6. Follow their customers on social media
Customers say the most amazing things on social media. Sure, some of it may be slightly anonymous, or a bit questionable. But when you see a trend of #FAIL hashtags at the end of messages about a competitor’s new product, it’s probably worth looking into. And please, don’t just stop there. Some clever searching can reveal a great bit of information about former customers as well (and open up new prospects at the same time).

7. Talk to (or follow) their suppliers
By our very nature, we tend to look forward — to be customer focused. But what about the people supplying product to your competitors? Did they have a good quarter? Did they have a bad quarter? Could it be that their shipment levels (or margins) are tied to your competitor? Absolutely.

8. Follow their employees on social media
Gaining insight into customer sentiment is incredibly valuable. But gaining insight in employee sentiment is even better. When a social media user’s profile states “I work for XYZ Corp, but my posts are my own”, remember that is usually not the case. People talk, and they talk about work. How busy they are, how late they had to stay at work, how high/low their job satisfaction level is… get my point?

9. Visit Q&A sites
With sites like Focus.com, Quora.com, G+ (no, not the Google version) and LinkedIn Answers, it is becoming increasingly easy to find out what questions users are asking about your competitors products, and the type of responses they are getting to their questions. Are they asking about how to configure a product (perhaps a sign of poor technical support)? Are they asking for alternative products (displeasure with their existing product)? Or are they asking the best places to buy a competitor’s product (a sign of positive sentiment)?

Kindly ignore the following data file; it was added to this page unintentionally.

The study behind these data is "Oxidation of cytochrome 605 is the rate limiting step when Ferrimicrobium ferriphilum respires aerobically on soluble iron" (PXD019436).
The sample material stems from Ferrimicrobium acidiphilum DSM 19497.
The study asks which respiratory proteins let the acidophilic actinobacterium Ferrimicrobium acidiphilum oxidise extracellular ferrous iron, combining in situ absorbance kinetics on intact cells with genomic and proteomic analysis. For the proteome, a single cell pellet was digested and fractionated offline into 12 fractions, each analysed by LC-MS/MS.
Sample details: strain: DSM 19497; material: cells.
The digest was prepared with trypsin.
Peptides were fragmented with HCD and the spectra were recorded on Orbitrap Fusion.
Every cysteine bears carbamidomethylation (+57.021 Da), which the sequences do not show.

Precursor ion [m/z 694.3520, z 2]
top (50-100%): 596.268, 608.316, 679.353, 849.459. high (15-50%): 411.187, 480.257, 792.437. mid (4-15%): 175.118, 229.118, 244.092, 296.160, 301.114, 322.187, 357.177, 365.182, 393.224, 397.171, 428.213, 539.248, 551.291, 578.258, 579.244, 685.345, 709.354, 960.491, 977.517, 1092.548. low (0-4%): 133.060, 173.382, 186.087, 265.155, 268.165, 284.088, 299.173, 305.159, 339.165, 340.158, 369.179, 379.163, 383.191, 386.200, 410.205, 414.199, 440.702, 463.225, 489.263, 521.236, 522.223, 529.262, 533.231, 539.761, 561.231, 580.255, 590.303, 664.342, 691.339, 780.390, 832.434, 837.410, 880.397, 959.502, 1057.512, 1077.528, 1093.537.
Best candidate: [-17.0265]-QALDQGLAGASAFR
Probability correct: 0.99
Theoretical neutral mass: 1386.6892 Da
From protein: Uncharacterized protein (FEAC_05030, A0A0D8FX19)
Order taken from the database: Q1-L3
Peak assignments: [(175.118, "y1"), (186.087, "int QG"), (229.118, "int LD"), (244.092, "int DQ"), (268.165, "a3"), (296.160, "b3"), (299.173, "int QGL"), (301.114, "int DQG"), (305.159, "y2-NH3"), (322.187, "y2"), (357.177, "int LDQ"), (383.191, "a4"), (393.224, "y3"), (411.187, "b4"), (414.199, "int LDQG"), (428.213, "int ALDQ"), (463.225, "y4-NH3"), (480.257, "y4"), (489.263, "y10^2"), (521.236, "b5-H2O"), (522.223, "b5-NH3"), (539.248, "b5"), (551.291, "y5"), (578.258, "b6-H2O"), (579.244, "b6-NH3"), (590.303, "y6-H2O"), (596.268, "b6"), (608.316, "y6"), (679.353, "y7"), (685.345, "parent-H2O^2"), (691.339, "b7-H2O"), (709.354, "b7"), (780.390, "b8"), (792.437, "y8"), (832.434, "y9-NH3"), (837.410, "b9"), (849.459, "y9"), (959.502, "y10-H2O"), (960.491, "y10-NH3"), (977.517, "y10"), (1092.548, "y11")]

10. Listen to their corporate or customer support social feeds
You’d be surprised how much information you can gather my monitoring a company’s “support” feed on Twitter or Facebook (and soon Google+). Sure, they try to move the customer support issues offline as quickly as possible, but there is still enough activity to gain some insight (and social media is fast becoming a way to quickly spot trends in advance of mainstream awareness).

11. Understand their/your market
In a world where change is now measured in days or months, not years or decades, keeping apace of emerging market trends is just as important as understanding your competition and their products/services. Learn to anticipate what changes will disrupt their (or potentially your) business and be aggressive/proactive. Don’t let them dictate your move, rather seek to influence theirs!

12. Buy one of their products
Unless you are talking about a product made from unobtainium (or a service), it is probably worth getting your hands on one of their products. Buy it used. Buy it damaged. Just get it, and figure out how it works and what it is really capable of performing. You’d be surprised how often that slick-looking data sheet doesn’t quite match up to the real deal. And even if the product is a year old, it can still yield some interesting insights into their design process. To be fair, I’m not advocating you break or even bend any laws or copy any intellectual property (be very careful here – designers should be locked in a different room!). But nothing beats actually having something in front of you to figure out how it works and how you can sell against it.

So there you have it — just a few ways that you can get a leg up on your competition. But remember, it all starts with items 1 and 2 — getting your house in order first.